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The Strathprints institutional repository is a digital archive of University of Strathclyde's Open Access research outputs. Strathprints provides access to thousands of Open Access research papers by Strathclyde researchers, including by researchers from the Physical Activity for Health Group based within the School of Psychological Sciences & Health. Research here seeks to better understand how and why physical activity improves health, gain a better understanding of the amount, intensity, and type of physical activity needed for health benefits, and evaluate the effect of interventions to promote physical activity.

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An application of the extended model of goal directed behaviour within smoking cessation : an examination of the role of emotions

Thomson, J.A. and Shaw, D. and Shiu, Edward (2007) An application of the extended model of goal directed behaviour within smoking cessation : an examination of the role of emotions. In: European advances in consumer research. European Advances in Consumer Research . Association for Consumer Research, Duluth, MN, pp. 73-79.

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Abstract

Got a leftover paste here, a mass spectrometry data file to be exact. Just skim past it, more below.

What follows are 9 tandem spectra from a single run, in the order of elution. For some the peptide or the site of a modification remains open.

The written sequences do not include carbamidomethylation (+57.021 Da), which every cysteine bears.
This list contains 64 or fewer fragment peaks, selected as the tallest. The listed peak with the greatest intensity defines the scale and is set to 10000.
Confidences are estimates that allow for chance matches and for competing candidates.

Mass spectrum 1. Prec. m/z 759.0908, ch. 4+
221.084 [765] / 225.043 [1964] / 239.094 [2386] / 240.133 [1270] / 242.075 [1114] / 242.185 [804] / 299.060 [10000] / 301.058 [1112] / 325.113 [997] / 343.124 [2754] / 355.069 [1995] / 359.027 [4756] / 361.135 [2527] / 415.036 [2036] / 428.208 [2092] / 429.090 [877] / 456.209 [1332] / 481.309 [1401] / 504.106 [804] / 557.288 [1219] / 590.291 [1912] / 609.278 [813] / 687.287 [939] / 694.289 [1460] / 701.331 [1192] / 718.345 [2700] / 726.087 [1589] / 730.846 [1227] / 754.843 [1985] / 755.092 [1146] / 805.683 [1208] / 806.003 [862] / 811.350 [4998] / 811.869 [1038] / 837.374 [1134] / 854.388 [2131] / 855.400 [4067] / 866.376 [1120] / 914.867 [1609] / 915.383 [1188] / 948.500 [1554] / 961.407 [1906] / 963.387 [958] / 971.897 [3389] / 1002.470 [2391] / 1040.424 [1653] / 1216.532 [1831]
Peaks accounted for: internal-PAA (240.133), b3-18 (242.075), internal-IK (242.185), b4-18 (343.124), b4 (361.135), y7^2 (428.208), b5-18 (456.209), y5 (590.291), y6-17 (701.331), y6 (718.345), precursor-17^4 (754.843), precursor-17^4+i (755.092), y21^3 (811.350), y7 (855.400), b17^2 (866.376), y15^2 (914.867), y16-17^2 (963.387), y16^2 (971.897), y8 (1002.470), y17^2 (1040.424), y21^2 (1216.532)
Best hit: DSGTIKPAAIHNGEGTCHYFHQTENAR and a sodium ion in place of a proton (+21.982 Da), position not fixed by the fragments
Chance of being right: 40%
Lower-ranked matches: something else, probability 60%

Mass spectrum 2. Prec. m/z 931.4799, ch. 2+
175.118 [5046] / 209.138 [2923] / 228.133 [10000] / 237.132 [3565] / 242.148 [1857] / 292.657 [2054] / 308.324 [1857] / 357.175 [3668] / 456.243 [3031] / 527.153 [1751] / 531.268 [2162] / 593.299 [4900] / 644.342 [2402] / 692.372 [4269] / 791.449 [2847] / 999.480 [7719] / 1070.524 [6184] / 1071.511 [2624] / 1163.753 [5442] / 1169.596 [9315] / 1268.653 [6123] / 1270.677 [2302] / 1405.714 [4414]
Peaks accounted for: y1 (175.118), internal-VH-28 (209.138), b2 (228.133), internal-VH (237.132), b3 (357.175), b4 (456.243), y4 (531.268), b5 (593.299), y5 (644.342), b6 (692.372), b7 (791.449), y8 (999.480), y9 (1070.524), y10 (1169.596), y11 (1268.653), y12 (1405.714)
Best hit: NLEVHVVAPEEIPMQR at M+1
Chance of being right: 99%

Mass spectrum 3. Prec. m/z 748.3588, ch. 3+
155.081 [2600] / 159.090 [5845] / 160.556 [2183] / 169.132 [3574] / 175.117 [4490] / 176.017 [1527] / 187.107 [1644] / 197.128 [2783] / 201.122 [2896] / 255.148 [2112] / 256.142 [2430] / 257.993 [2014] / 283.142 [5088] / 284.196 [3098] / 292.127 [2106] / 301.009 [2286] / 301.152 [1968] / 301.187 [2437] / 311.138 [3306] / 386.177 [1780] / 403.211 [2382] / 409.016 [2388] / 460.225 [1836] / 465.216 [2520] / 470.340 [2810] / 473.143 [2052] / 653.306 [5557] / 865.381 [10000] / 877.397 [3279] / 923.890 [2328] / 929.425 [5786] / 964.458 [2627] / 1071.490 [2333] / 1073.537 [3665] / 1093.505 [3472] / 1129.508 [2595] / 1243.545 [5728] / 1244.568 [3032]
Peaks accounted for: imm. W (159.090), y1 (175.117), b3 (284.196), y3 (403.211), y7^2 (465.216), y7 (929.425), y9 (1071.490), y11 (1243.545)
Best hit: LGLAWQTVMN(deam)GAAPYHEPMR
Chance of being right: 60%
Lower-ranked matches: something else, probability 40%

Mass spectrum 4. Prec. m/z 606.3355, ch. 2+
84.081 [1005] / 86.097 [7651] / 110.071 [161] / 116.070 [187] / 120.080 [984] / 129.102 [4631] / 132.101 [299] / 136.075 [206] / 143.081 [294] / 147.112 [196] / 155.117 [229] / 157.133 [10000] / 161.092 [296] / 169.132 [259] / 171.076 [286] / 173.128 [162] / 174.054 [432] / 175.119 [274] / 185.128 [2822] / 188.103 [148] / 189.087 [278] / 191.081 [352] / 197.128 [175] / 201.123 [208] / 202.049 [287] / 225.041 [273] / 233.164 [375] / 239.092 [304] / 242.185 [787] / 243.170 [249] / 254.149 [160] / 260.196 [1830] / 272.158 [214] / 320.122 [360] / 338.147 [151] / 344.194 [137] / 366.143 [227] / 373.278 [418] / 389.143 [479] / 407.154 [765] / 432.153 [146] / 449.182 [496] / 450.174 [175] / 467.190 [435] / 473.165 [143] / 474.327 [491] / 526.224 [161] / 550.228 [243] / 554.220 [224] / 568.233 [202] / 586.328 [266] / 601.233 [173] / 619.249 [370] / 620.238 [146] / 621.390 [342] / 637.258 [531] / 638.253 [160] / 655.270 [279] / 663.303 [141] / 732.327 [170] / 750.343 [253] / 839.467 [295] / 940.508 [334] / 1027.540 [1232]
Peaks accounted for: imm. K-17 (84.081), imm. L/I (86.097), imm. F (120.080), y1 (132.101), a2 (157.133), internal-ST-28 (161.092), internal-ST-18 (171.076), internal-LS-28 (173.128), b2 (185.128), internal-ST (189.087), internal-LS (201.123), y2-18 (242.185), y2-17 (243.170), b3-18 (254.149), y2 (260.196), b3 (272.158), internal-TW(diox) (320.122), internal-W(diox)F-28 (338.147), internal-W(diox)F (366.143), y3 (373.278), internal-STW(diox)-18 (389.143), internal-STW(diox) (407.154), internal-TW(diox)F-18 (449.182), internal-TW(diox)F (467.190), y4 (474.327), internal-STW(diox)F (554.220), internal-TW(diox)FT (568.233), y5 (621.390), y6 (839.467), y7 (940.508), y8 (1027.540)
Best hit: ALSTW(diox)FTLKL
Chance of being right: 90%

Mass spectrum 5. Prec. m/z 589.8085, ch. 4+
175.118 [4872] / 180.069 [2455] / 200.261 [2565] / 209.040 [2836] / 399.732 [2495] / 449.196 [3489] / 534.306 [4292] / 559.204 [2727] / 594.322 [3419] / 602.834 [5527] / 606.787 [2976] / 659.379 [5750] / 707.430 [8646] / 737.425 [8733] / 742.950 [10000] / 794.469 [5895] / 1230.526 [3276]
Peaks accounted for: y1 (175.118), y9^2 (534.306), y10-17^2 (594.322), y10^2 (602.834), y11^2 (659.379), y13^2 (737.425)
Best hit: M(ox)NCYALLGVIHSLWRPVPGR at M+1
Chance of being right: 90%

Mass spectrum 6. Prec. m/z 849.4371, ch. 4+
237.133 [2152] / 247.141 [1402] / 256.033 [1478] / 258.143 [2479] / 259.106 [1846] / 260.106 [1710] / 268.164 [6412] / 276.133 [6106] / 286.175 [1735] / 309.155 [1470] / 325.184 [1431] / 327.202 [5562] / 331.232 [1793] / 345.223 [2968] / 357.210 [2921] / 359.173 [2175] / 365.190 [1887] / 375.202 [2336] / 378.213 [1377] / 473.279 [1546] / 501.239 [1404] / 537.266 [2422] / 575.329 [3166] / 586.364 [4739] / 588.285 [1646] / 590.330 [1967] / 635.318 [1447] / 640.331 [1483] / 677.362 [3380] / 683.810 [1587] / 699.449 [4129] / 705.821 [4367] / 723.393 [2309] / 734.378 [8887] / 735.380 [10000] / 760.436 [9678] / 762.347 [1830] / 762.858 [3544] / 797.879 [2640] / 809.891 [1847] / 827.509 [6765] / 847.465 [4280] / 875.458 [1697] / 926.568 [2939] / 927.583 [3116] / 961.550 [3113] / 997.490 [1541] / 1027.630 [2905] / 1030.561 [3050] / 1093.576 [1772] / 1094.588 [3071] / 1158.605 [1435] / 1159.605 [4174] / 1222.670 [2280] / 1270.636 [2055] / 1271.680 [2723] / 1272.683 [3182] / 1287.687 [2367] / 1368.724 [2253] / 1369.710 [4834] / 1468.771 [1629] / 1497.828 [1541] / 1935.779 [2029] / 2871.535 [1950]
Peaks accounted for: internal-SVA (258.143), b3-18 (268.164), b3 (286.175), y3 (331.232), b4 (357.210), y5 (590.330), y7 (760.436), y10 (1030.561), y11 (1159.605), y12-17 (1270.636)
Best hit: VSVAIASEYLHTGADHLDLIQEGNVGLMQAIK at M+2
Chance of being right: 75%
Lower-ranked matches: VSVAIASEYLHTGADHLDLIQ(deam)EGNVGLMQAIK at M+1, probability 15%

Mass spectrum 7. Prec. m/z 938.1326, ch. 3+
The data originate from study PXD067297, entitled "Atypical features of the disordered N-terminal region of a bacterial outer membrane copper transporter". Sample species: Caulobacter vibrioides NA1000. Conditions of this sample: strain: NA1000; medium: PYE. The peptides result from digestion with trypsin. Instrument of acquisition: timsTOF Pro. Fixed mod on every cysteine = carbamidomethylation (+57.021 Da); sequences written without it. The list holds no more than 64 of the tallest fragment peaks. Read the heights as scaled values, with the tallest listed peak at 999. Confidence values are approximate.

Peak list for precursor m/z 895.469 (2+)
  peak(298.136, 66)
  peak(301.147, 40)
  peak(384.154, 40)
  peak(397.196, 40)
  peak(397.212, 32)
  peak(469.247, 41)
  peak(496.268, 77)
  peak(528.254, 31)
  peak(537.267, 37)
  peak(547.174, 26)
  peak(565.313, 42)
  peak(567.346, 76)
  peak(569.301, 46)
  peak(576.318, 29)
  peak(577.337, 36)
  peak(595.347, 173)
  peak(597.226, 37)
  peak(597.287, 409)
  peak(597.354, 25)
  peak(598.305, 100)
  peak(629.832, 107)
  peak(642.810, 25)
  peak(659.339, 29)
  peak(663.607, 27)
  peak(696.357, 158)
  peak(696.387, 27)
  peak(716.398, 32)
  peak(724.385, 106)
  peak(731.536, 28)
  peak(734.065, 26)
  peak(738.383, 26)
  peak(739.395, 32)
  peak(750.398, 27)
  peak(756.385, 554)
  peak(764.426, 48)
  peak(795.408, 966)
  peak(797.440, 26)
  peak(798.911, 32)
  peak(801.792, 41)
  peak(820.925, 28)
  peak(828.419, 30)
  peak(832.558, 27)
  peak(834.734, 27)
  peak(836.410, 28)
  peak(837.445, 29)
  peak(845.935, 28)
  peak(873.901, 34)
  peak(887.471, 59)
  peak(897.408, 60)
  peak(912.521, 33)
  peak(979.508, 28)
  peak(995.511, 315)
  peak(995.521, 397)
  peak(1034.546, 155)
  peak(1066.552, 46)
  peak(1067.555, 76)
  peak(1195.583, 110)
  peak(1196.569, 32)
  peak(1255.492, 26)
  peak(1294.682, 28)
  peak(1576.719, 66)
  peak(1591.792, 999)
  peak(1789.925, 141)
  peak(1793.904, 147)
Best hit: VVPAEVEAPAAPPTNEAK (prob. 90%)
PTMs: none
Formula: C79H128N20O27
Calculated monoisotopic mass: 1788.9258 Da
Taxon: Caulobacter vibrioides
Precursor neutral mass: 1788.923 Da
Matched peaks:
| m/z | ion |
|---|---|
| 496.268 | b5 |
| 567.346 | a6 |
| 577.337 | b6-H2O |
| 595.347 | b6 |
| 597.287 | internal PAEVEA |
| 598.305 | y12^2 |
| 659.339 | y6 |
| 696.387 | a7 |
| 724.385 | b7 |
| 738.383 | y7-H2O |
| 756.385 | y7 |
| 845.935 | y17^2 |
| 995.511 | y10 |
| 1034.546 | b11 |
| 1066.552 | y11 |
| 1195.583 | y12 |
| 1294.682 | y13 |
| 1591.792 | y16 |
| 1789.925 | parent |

The Extended Model of Goal directed Behaviour (EMGB) is the latest decision making model which considers the role of a behavioural act in pursuit of a further goal. Perugini and Bagozzi (2001) attempted to deepen and broaden the Theory of Planned Behaviour (TPB) by addressing the areas of affect, motivation and habit. A limited number of empirical studies utilising the EMGB and its predecessor Model of Goal directed Behaviour (MGB) have been applied to a variety of behaviours including: body weight regulation, studying effort, the regulation of hypertension, learning SPSS software and eating in a fast food restaurant (Bagozzi and Lee, 2000; Leone, et al., 1999; Perugini and Bagozzi, 2001; Taylor et al., 2005). Overall the findings of these studies have concluded favourably on the MGB and the EMGB, and have shown that these models deliver superior performance when compared to the TPB in terms of predictive utility (Perugini and Conner, 2000). However, concerning the capture of affect through the antecedents of anticipated emotion it is interesting to note the lack of consistency in the empirical findings in this area. Examining the Bagozzi and Lee (2000) study on body weight regulation positive emotion alone was found to be significant; furthermore, in a test of studying effort (Leone, et al. 1999) negative anticipated emotion alone was significant. The current research recognises this inconsistency in the capture of emotion and a two phase study was launched to examine, in detail the role of emotions within the EMGB.